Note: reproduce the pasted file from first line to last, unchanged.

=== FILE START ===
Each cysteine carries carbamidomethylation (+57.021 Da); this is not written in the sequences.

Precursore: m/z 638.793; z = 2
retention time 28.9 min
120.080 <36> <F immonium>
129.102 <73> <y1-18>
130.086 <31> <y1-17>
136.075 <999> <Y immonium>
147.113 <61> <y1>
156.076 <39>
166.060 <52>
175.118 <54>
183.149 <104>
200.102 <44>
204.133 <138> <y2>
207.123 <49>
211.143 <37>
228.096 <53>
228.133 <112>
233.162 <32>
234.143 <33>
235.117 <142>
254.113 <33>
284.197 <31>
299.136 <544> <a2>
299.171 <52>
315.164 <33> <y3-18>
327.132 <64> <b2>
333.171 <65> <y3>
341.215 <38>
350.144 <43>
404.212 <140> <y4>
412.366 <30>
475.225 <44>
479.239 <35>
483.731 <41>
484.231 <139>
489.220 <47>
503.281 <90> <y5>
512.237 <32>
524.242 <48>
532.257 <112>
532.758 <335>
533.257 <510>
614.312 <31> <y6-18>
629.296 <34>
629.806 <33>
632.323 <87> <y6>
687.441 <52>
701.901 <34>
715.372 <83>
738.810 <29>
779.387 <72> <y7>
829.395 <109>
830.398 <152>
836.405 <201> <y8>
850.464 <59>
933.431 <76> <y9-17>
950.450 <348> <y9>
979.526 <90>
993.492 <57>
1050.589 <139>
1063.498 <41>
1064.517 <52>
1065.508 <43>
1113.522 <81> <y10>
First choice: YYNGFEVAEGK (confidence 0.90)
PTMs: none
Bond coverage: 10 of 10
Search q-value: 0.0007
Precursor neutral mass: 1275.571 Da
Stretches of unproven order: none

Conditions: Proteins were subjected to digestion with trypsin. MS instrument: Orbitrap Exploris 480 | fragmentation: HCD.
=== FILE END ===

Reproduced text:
Each cysteine carries carbamidomethylation (+57.021 Da); this is not written in the sequences.

Precursore: m/z 638.793; z = 2
retention time 28.9 min
120.080 <36> <F immonium>
129.102 <73> <y1-18>
130.086 <31> <y1-17>
136.075 <999> <Y immonium>
147.113 <61> <y1>
156.076 <39>
166.060 <52>
175.118 <54>
183.149 <104>
200.102 <44>
204.133 <138> <y2>
207.123 <49>
211.143 <37>
228.096 <53>
228.133 <112>
233.162 <32>
234.143 <33>
235.117 <142>
254.113 <33>
284.197 <31>
299.136 <544> <a2>
299.171 <52>
315.164 <33> <y3-18>
327.132 <64> <b2>
333.171 <65> <y3>
341.215 <38>
350.144 <43>
404.212 <140> <y4>
412.366 <30>
475.225 <44>
479.239 <35>
483.731 <41>
484.231 <139>
489.220 <47>
503.281 <90> <y5>
512.237 <32>
524.242 <48>
532.257 <112>
532.758 <335>
533.257 <510>
614.312 <31> <y6-18>
629.296 <34>
629.806 <33>
632.323 <87> <y6>
687.441 <52>
701.901 <34>
715.372 <83>
738.810 <29>
779.387 <72> <y7>
829.395 <109>
830.398 <152>
836.405 <201> <y8>
850.464 <59>
933.431 <76> <y9-17>
950.450 <348> <y9>
979.526 <90>
993.492 <57>
1050.589 <139>
1063.498 <41>
1064.517 <52>
1065.508 <43>
1113.522 <81> <y10>
First choice: YYNGFEVAEGK (confidence 0.90)
PTMs: none
Bond coverage: 10 of 10
Search q-value: 0.0007
Precursor neutral mass: 1275.571 Da
Stretches of unproven order: none

Conditions: Proteins were subjected to digestion with trypsin. MS instrument: Orbitrap Exploris 480 | fragmentation: HCD.